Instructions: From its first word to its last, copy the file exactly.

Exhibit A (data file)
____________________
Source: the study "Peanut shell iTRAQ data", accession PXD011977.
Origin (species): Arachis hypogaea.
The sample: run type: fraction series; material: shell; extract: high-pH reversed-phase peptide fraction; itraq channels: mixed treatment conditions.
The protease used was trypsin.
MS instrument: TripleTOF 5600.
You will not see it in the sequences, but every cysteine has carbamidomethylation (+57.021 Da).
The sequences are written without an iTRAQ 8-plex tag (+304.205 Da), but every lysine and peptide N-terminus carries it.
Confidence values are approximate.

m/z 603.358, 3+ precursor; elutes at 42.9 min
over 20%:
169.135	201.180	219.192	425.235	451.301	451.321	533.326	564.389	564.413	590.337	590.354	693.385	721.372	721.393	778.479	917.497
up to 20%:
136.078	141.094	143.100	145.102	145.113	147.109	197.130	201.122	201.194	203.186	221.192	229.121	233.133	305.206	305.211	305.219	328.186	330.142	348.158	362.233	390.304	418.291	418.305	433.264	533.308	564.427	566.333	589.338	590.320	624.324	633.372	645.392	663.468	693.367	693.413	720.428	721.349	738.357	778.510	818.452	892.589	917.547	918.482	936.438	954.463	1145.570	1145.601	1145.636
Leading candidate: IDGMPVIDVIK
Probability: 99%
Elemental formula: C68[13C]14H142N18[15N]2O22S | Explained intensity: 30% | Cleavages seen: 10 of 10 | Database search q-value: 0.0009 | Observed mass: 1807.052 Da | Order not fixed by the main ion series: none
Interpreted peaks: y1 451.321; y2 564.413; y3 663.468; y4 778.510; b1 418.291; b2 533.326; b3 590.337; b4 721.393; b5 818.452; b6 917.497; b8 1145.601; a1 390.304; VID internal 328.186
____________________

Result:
Source: the study "Peanut shell iTRAQ data", accession PXD011977.
Origin (species): Arachis hypogaea.
The sample: run type: fraction series; material: shell; extract: high-pH reversed-phase peptide fraction; itraq channels: mixed treatment conditions.
The protease used was trypsin.
MS instrument: TripleTOF 5600.
You will not see it in the sequences, but every cysteine has carbamidomethylation (+57.021 Da).
The sequences are written without an iTRAQ 8-plex tag (+304.205 Da), but every lysine and peptide N-terminus carries it.
Confidence values are approximate.

m/z 603.358, 3+ precursor; elutes at 42.9 min
over 20%:
169.135	201.180	219.192	425.235	451.301	451.321	533.326	564.389	564.413	590.337	590.354	693.385	721.372	721.393	778.479	917.497
up to 20%:
136.078	141.094	143.100	145.102	145.113	147.109	197.130	201.122	201.194	203.186	221.192	229.121	233.133	305.206	305.211	305.219	328.186	330.142	348.158	362.233	390.304	418.291	418.305	433.264	533.308	564.427	566.333	589.338	590.320	624.324	633.372	645.392	663.468	693.367	693.413	720.428	721.349	738.357	778.510	818.452	892.589	917.547	918.482	936.438	954.463	1145.570	1145.601	1145.636
Leading candidate: IDGMPVIDVIK
Probability: 99%
Elemental formula: C68[13C]14H142N18[15N]2O22S | Explained intensity: 30% | Cleavages seen: 10 of 10 | Database search q-value: 0.0009 | Observed mass: 1807.052 Da | Order not fixed by the main ion series: none
Interpreted peaks: y1 451.321; y2 564.413; y3 663.468; y4 778.510; b1 418.291; b2 533.326; b3 590.337; b4 721.393; b5 818.452; b6 917.497; b8 1145.601; a1 390.304; VID internal 328.186